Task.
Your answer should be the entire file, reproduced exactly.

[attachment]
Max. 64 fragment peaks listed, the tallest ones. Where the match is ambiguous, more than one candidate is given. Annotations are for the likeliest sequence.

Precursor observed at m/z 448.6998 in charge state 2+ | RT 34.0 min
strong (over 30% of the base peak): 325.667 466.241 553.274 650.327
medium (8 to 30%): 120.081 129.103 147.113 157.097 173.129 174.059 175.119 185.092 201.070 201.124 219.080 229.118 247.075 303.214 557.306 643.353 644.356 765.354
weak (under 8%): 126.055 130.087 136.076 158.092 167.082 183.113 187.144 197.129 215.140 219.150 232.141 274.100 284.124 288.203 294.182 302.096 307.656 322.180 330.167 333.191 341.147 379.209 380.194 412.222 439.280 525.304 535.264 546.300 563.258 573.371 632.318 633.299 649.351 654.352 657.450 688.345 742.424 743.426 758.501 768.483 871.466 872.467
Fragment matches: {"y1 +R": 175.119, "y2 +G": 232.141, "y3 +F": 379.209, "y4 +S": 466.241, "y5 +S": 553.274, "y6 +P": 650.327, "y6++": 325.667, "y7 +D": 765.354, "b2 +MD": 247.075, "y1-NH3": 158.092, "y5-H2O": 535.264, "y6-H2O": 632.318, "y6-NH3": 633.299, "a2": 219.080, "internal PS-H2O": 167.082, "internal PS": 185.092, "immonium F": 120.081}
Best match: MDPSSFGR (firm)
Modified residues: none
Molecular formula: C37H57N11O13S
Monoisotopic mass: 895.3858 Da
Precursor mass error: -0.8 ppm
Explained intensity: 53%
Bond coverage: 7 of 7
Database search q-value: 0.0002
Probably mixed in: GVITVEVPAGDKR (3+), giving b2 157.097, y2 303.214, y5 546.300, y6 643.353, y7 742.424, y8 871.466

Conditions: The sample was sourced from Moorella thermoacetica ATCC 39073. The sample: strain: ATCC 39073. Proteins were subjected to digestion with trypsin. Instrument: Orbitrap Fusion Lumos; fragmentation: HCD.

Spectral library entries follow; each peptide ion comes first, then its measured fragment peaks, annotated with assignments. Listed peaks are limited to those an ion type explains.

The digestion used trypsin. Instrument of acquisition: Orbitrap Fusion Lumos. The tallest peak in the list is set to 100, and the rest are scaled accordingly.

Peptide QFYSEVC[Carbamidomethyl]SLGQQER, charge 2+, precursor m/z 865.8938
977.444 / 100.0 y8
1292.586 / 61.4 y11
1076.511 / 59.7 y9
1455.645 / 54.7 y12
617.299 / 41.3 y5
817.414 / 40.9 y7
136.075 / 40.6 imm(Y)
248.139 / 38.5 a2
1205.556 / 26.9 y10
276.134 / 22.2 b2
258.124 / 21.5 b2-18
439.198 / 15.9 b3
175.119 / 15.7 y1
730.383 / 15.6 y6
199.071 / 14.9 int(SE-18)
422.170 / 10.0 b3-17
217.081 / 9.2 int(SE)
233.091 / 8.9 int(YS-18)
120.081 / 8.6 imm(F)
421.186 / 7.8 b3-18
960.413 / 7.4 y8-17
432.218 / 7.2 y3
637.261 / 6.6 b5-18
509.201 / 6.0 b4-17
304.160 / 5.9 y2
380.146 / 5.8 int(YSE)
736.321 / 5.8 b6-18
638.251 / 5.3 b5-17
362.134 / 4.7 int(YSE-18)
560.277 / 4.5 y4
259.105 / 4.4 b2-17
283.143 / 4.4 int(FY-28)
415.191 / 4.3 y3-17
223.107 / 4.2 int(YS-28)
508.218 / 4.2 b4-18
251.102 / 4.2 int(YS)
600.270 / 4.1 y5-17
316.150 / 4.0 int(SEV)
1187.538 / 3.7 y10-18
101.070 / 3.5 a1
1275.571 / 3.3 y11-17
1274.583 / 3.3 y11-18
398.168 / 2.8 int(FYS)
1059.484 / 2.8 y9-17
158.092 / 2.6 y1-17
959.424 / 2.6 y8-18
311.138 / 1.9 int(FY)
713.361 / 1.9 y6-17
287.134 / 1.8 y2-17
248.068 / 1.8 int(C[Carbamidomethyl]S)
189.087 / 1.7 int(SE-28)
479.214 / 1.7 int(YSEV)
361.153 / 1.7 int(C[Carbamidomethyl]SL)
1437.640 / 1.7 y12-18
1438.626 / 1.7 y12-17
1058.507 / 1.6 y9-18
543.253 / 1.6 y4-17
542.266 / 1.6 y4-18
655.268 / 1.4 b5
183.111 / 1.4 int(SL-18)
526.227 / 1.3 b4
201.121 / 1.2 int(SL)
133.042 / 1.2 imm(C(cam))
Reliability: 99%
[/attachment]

Max. 64 fragment peaks listed, the tallest ones. Where the match is ambiguous, more than one candidate is given. Annotations are for the likeliest sequence.

Precursor observed at m/z 448.6998 in charge state 2+ | RT 34.0 min
strong (over 30% of the base peak): 325.667 466.241 553.274 650.327
medium (8 to 30%): 120.081 129.103 147.113 157.097 173.129 174.059 175.119 185.092 201.070 201.124 219.080 229.118 247.075 303.214 557.306 643.353 644.356 765.354
weak (under 8%): 126.055 130.087 136.076 158.092 167.082 183.113 187.144 197.129 215.140 219.150 232.141 274.100 284.124 288.203 294.182 302.096 307.656 322.180 330.167 333.191 341.147 379.209 380.194 412.222 439.280 525.304 535.264 546.300 563.258 573.371 632.318 633.299 649.351 654.352 657.450 688.345 742.424 743.426 758.501 768.483 871.466 872.467
Fragment matches: {"y1 +R": 175.119, "y2 +G": 232.141, "y3 +F": 379.209, "y4 +S": 466.241, "y5 +S": 553.274, "y6 +P": 650.327, "y6++": 325.667, "y7 +D": 765.354, "b2 +MD": 247.075, "y1-NH3": 158.092, "y5-H2O": 535.264, "y6-H2O": 632.318, "y6-NH3": 633.299, "a2": 219.080, "internal PS-H2O": 167.082, "internal PS": 185.092, "immonium F": 120.081}
Best match: MDPSSFGR (firm)
Modified residues: none
Molecular formula: C37H57N11O13S
Monoisotopic mass: 895.3858 Da
Precursor mass error: -0.8 ppm
Explained intensity: 53%
Bond coverage: 7 of 7
Database search q-value: 0.0002
Probably mixed in: GVITVEVPAGDKR (3+), giving b2 157.097, y2 303.214, y5 546.300, y6 643.353, y7 742.424, y8 871.466

Conditions: The sample was sourced from Moorella thermoacetica ATCC 39073. The sample: strain: ATCC 39073. Proteins were subjected to digestion with trypsin. Instrument: Orbitrap Fusion Lumos; fragmentation: HCD.

Spectral library entries follow; each peptide ion comes first, then its measured fragment peaks, annotated with assignments. Listed peaks are limited to those an ion type explains.

The digestion used trypsin. Instrument of acquisition: Orbitrap Fusion Lumos. The tallest peak in the list is set to 100, and the rest are scaled accordingly.

Peptide QFYSEVC[Carbamidomethyl]SLGQQER, charge 2+, precursor m/z 865.8938
977.444 / 100.0 y8
1292.586 / 61.4 y11
1076.511 / 59.7 y9
1455.645 / 54.7 y12
617.299 / 41.3 y5
817.414 / 40.9 y7
136.075 / 40.6 imm(Y)
248.139 / 38.5 a2
1205.556 / 26.9 y10
276.134 / 22.2 b2
258.124 / 21.5 b2-18
439.198 / 15.9 b3
175.119 / 15.7 y1
730.383 / 15.6 y6
199.071 / 14.9 int(SE-18)
422.170 / 10.0 b3-17
217.081 / 9.2 int(SE)
233.091 / 8.9 int(YS-18)
120.081 / 8.6 imm(F)
421.186 / 7.8 b3-18
960.413 / 7.4 y8-17
432.218 / 7.2 y3
637.261 / 6.6 b5-18
509.201 / 6.0 b4-17
304.160 / 5.9 y2
380.146 / 5.8 int(YSE)
736.321 / 5.8 b6-18
638.251 / 5.3 b5-17
362.134 / 4.7 int(YSE-18)
560.277 / 4.5 y4
259.105 / 4.4 b2-17
283.143 / 4.4 int(FY-28)
415.191 / 4.3 y3-17
223.107 / 4.2 int(YS-28)
508.218 / 4.2 b4-18
251.102 / 4.2 int(YS)
600.270 / 4.1 y5-17
316.150 / 4.0 int(SEV)
1187.538 / 3.7 y10-18
101.070 / 3.5 a1
1275.571 / 3.3 y11-17
1274.583 / 3.3 y11-18
398.168 / 2.8 int(FYS)
1059.484 / 2.8 y9-17
158.092 / 2.6 y1-17
959.424 / 2.6 y8-18
311.138 / 1.9 int(FY)
713.361 / 1.9 y6-17
287.134 / 1.8 y2-17
248.068 / 1.8 int(C[Carbamidomethyl]S)
189.087 / 1.7 int(SE-28)
479.214 / 1.7 int(YSEV)
361.153 / 1.7 int(C[Carbamidomethyl]SL)
1437.640 / 1.7 y12-18
1438.626 / 1.7 y12-17
1058.507 / 1.6 y9-18
543.253 / 1.6 y4-17
542.266 / 1.6 y4-18
655.268 / 1.4 b5
183.111 / 1.4 int(SL-18)
526.227 / 1.3 b4
201.121 / 1.2 int(SL)
133.042 / 1.2 imm(C(cam))
Reliability: 99%